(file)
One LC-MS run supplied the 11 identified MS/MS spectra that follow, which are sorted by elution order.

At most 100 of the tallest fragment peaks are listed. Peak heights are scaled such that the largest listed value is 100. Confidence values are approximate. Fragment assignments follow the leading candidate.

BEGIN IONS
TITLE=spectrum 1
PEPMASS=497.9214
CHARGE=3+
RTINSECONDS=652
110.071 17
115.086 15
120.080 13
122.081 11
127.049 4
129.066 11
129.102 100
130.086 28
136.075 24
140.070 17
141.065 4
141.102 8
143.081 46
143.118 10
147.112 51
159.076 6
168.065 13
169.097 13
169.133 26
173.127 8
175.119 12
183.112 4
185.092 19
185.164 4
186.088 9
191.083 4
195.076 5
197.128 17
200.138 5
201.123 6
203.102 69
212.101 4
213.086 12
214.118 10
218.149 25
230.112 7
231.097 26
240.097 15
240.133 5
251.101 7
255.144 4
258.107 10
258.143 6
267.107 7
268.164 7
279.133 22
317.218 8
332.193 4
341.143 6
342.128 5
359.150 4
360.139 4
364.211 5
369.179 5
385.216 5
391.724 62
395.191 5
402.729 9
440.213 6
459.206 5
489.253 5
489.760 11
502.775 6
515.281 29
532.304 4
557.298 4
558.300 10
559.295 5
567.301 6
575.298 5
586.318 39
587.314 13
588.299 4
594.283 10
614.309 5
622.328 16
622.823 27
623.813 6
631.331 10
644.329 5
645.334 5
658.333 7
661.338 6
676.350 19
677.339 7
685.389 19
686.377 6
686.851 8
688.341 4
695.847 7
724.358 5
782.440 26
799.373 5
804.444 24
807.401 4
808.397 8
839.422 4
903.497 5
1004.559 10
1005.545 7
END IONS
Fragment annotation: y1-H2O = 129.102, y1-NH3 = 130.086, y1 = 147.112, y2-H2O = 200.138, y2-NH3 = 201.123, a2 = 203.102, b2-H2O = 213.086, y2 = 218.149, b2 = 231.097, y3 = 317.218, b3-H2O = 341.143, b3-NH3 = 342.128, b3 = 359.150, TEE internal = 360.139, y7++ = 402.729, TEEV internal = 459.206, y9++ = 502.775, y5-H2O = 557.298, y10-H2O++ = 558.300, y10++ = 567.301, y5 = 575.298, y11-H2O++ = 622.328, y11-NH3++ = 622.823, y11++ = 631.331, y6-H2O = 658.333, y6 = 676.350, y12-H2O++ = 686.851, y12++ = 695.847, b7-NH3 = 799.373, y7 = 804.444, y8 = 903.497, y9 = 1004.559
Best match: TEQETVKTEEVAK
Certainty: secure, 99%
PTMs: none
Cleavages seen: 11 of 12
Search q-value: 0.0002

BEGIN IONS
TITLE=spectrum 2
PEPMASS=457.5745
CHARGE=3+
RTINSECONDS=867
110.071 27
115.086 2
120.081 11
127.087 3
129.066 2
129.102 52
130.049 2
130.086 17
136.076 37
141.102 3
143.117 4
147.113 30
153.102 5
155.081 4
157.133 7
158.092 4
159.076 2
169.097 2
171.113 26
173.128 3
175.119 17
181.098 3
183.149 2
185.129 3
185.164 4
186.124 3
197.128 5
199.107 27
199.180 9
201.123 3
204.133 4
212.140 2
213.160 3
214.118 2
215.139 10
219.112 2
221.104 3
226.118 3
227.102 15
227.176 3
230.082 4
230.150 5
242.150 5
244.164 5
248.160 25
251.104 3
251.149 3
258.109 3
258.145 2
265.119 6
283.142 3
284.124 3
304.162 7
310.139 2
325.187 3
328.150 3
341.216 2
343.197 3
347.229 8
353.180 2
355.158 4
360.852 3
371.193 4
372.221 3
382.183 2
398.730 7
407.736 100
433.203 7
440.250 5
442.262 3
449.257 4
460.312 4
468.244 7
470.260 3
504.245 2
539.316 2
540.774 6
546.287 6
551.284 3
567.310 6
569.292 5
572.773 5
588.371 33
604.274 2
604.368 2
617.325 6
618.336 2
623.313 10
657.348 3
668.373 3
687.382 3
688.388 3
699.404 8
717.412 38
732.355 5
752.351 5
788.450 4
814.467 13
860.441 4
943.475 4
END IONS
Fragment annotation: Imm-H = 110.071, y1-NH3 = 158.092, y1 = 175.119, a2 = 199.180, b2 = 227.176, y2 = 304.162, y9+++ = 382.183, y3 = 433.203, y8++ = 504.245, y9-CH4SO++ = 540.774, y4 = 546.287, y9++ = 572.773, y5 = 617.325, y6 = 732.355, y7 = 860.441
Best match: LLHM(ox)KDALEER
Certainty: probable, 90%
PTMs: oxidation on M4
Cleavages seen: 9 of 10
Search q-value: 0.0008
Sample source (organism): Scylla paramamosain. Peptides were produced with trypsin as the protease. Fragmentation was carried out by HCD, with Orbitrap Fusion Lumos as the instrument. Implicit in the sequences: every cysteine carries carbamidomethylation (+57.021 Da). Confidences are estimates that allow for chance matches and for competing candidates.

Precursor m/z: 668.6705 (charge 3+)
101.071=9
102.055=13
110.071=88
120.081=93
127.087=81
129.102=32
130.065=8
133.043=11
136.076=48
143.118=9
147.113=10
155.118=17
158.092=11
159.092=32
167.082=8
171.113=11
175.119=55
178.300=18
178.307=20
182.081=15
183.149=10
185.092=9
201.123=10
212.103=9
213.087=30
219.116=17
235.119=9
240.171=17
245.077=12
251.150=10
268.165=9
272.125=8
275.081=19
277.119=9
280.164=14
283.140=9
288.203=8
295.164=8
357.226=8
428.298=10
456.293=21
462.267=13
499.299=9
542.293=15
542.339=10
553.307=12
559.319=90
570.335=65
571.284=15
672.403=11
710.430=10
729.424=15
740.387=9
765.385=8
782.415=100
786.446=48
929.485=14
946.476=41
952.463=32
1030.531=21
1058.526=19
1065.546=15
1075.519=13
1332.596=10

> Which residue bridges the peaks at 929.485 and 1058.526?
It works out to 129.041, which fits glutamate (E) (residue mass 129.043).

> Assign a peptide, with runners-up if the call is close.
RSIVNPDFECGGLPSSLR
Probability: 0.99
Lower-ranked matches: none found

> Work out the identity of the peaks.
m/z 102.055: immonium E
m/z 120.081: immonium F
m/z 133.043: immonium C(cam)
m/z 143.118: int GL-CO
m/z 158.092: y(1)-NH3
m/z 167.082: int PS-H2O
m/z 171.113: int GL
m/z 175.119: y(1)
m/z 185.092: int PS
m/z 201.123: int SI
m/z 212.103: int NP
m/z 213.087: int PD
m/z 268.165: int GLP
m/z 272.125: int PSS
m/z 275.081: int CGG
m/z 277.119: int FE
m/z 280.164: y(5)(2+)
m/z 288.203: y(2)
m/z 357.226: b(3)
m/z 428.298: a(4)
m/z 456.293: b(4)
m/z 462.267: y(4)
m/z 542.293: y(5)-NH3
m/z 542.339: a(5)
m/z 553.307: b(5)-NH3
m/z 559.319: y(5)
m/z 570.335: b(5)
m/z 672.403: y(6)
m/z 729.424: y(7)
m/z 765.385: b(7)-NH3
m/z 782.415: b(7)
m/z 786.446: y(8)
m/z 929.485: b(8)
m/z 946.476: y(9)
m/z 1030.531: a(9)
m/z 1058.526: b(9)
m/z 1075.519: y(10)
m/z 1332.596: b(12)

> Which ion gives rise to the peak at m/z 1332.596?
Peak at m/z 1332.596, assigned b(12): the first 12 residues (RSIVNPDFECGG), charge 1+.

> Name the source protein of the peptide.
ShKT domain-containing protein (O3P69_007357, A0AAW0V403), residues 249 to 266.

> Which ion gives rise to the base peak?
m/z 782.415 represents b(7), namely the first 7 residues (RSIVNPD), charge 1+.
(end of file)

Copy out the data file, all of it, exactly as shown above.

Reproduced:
One LC-MS run supplied the 11 identified MS/MS spectra that follow, which are sorted by elution order.

At most 100 of the tallest fragment peaks are listed. Peak heights are scaled such that the largest listed value is 100. Confidence values are approximate. Fragment assignments follow the leading candidate.

BEGIN IONS
TITLE=spectrum 1
PEPMASS=497.9214
CHARGE=3+
RTINSECONDS=652
110.071 17
115.086 15
120.080 13
122.081 11
127.049 4
129.066 11
129.102 100
130.086 28
136.075 24
140.070 17
141.065 4
141.102 8
143.081 46
143.118 10
147.112 51
159.076 6
168.065 13
169.097 13
169.133 26
173.127 8
175.119 12
183.112 4
185.092 19
185.164 4
186.088 9
191.083 4
195.076 5
197.128 17
200.138 5
201.123 6
203.102 69
212.101 4
213.086 12
214.118 10
218.149 25
230.112 7
231.097 26
240.097 15
240.133 5
251.101 7
255.144 4
258.107 10
258.143 6
267.107 7
268.164 7
279.133 22
317.218 8
332.193 4
341.143 6
342.128 5
359.150 4
360.139 4
364.211 5
369.179 5
385.216 5
391.724 62
395.191 5
402.729 9
440.213 6
459.206 5
489.253 5
489.760 11
502.775 6
515.281 29
532.304 4
557.298 4
558.300 10
559.295 5
567.301 6
575.298 5
586.318 39
587.314 13
588.299 4
594.283 10
614.309 5
622.328 16
622.823 27
623.813 6
631.331 10
644.329 5
645.334 5
658.333 7
661.338 6
676.350 19
677.339 7
685.389 19
686.377 6
686.851 8
688.341 4
695.847 7
724.358 5
782.440 26
799.373 5
804.444 24
807.401 4
808.397 8
839.422 4
903.497 5
1004.559 10
1005.545 7
END IONS
Fragment annotation: y1-H2O = 129.102, y1-NH3 = 130.086, y1 = 147.112, y2-H2O = 200.138, y2-NH3 = 201.123, a2 = 203.102, b2-H2O = 213.086, y2 = 218.149, b2 = 231.097, y3 = 317.218, b3-H2O = 341.143, b3-NH3 = 342.128, b3 = 359.150, TEE internal = 360.139, y7++ = 402.729, TEEV internal = 459.206, y9++ = 502.775, y5-H2O = 557.298, y10-H2O++ = 558.300, y10++ = 567.301, y5 = 575.298, y11-H2O++ = 622.328, y11-NH3++ = 622.823, y11++ = 631.331, y6-H2O = 658.333, y6 = 676.350, y12-H2O++ = 686.851, y12++ = 695.847, b7-NH3 = 799.373, y7 = 804.444, y8 = 903.497, y9 = 1004.559
Best match: TEQETVKTEEVAK
Certainty: secure, 99%
PTMs: none
Cleavages seen: 11 of 12
Search q-value: 0.0002

BEGIN IONS
TITLE=spectrum 2
PEPMASS=457.5745
CHARGE=3+
RTINSECONDS=867
110.071 27
115.086 2
120.081 11
127.087 3
129.066 2
129.102 52
130.049 2
130.086 17
136.076 37
141.102 3
143.117 4
147.113 30
153.102 5
155.081 4
157.133 7
158.092 4
159.076 2
169.097 2
171.113 26
173.128 3
175.119 17
181.098 3
183.149 2
185.129 3
185.164 4
186.124 3
197.128 5
199.107 27
199.180 9
201.123 3
204.133 4
212.140 2
213.160 3
214.118 2
215.139 10
219.112 2
221.104 3
226.118 3
227.102 15
227.176 3
230.082 4
230.150 5
242.150 5
244.164 5
248.160 25
251.104 3
251.149 3
258.109 3
258.145 2
265.119 6
283.142 3
284.124 3
304.162 7
310.139 2
325.187 3
328.150 3
341.216 2
343.197 3
347.229 8
353.180 2
355.158 4
360.852 3
371.193 4
372.221 3
382.183 2
398.730 7
407.736 100
433.203 7
440.250 5
442.262 3
449.257 4
460.312 4
468.244 7
470.260 3
504.245 2
539.316 2
540.774 6
546.287 6
551.284 3
567.310 6
569.292 5
572.773 5
588.371 33
604.274 2
604.368 2
617.325 6
618.336 2
623.313 10
657.348 3
668.373 3
687.382 3
688.388 3
699.404 8
717.412 38
732.355 5
752.351 5
788.450 4
814.467 13
860.441 4
943.475 4
END IONS
Fragment annotation: Imm-H = 110.071, y1-NH3 = 158.092, y1 = 175.119, a2 = 199.180, b2 = 227.176, y2 = 304.162, y9+++ = 382.183, y3 = 433.203, y8++ = 504.245, y9-CH4SO++ = 540.774, y4 = 546.287, y9++ = 572.773, y5 = 617.325, y6 = 732.355, y7 = 860.441
Best match: LLHM(ox)KDALEER
Certainty: probable, 90%
PTMs: oxidation on M4
Cleavages seen: 9 of 10
Search q-value: 0.0008
Sample source (organism): Scylla paramamosain. Peptides were produced with trypsin as the protease. Fragmentation was carried out by HCD, with Orbitrap Fusion Lumos as the instrument. Implicit in the sequences: every cysteine carries carbamidomethylation (+57.021 Da). Confidences are estimates that allow for chance matches and for competing candidates.

Precursor m/z: 668.6705 (charge 3+)
101.071=9
102.055=13
110.071=88
120.081=93
127.087=81
129.102=32
130.065=8
133.043=11
136.076=48
143.118=9
147.113=10
155.118=17
158.092=11
159.092=32
167.082=8
171.113=11
175.119=55
178.300=18
178.307=20
182.081=15
183.149=10
185.092=9
201.123=10
212.103=9
213.087=30
219.116=17
235.119=9
240.171=17
245.077=12
251.150=10
268.165=9
272.125=8
275.081=19
277.119=9
280.164=14
283.140=9
288.203=8
295.164=8
357.226=8
428.298=10
456.293=21
462.267=13
499.299=9
542.293=15
542.339=10
553.307=12
559.319=90
570.335=65
571.284=15
672.403=11
710.430=10
729.424=15
740.387=9
765.385=8
782.415=100
786.446=48
929.485=14
946.476=41
952.463=32
1030.531=21
1058.526=19
1065.546=15
1075.519=13
1332.596=10

> Which residue bridges the peaks at 929.485 and 1058.526?
It works out to 129.041, which fits glutamate (E) (residue mass 129.043).

> Assign a peptide, with runners-up if the call is close.
RSIVNPDFECGGLPSSLR
Probability: 0.99
Lower-ranked matches: none found

> Work out the identity of the peaks.
m/z 102.055: immonium E
m/z 120.081: immonium F
m/z 133.043: immonium C(cam)
m/z 143.118: int GL-CO
m/z 158.092: y(1)-NH3
m/z 167.082: int PS-H2O
m/z 171.113: int GL
m/z 175.119: y(1)
m/z 185.092: int PS
m/z 201.123: int SI
m/z 212.103: int NP
m/z 213.087: int PD
m/z 268.165: int GLP
m/z 272.125: int PSS
m/z 275.081: int CGG
m/z 277.119: int FE
m/z 280.164: y(5)(2+)
m/z 288.203: y(2)
m/z 357.226: b(3)
m/z 428.298: a(4)
m/z 456.293: b(4)
m/z 462.267: y(4)
m/z 542.293: y(5)-NH3
m/z 542.339: a(5)
m/z 553.307: b(5)-NH3
m/z 559.319: y(5)
m/z 570.335: b(5)
m/z 672.403: y(6)
m/z 729.424: y(7)
m/z 765.385: b(7)-NH3
m/z 782.415: b(7)
m/z 786.446: y(8)
m/z 929.485: b(8)
m/z 946.476: y(9)
m/z 1030.531: a(9)
m/z 1058.526: b(9)
m/z 1075.519: y(10)
m/z 1332.596: b(12)

> Which ion gives rise to the peak at m/z 1332.596?
Peak at m/z 1332.596, assigned b(12): the first 12 residues (RSIVNPDFECGG), charge 1+.

> Name the source protein of the peptide.
ShKT domain-containing protein (O3P69_007357, A0AAW0V403), residues 249 to 266.

> Which ion gives rise to the base peak?
m/z 782.415 represents b(7), namely the first 7 residues (RSIVNPD), charge 1+.